From these two characteristics comes all of iiberalism’s sins. Take, for example, the characteristics that Christianity must be credible and relevant or that Christianity is a movement of social reconstruction, is everything about those characteristics heretical? For example, shouldn’t those churches, whose members consist primarily of those who are marginalized in society, preach and teach things that are relevant to their marginalization? Those of us Christians who are privileged may not think so, but then again, we have no understanding of the plight of the marginalized. Teaching what is relevant now does not rule out teaching about what is eternal. What would rule out teaching what is eternal would be the reduction of reality to the physical.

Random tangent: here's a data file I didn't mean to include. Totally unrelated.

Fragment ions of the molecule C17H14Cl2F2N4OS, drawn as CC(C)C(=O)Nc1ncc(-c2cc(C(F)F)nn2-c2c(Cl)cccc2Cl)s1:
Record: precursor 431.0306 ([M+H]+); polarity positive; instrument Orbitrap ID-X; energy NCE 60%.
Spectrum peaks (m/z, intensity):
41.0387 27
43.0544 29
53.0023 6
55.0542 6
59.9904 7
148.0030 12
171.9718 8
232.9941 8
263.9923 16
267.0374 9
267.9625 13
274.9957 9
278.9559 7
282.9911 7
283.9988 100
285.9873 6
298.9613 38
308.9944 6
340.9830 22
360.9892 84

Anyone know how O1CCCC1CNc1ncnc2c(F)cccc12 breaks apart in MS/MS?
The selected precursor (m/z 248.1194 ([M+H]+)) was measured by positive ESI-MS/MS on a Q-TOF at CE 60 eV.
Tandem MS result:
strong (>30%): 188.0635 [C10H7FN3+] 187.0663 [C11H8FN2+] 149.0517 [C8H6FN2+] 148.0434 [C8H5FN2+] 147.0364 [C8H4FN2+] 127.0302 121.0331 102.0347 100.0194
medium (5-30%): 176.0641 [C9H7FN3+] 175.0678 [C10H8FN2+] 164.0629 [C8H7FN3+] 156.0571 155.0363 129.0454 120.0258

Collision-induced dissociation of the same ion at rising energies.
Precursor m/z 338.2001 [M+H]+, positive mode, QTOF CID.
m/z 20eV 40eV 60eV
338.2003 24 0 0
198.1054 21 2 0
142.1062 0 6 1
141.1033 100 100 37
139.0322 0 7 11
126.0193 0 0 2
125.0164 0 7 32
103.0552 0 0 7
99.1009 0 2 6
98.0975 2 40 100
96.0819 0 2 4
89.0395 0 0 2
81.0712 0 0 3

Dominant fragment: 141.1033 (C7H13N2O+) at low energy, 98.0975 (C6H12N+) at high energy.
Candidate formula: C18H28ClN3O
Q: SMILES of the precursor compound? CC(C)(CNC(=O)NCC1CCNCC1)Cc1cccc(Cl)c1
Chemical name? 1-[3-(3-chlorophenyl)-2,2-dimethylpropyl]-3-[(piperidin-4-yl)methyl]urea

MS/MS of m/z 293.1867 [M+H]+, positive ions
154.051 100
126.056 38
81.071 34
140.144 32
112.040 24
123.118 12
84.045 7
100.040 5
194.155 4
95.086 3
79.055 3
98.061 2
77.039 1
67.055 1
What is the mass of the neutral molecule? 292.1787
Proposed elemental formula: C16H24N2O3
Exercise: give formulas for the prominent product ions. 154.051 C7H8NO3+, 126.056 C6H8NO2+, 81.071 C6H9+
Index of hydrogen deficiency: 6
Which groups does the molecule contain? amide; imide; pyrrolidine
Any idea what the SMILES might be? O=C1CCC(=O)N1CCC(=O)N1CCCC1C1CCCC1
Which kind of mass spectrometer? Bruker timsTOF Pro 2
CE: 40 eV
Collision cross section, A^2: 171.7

Second, if Christianity teaches that we must repent of our sins and there exists corporate sins on which the status quo of society relies, then shouldn’t part of Christianity be working for social reconstruction as part of preaching the Gospel? Certainly, those Christians who oppose abortion think so.

    Unlike the times of the 1st century Church, the Gospel today has been associated with all sorts of social injustices by either what the predominant branch of the Church aligned itself with or by what the Church was silently complicity with. Remember how the PCA rightfully apologized for its role in sustaining racism in society in the past. Those associations sooner or later become stumbling blocks for unbelievers to even listen to the Gospel. And theological liberalism can sometimes better point out those stumbling blocks than theological conservatism can. History tells us that theological conservatism has formed too many past associations with wealth and power in a nation. Thus, we conservatives can’t afford to hold on to this having everything to teach and nothing to learn from theological liberalism attitude.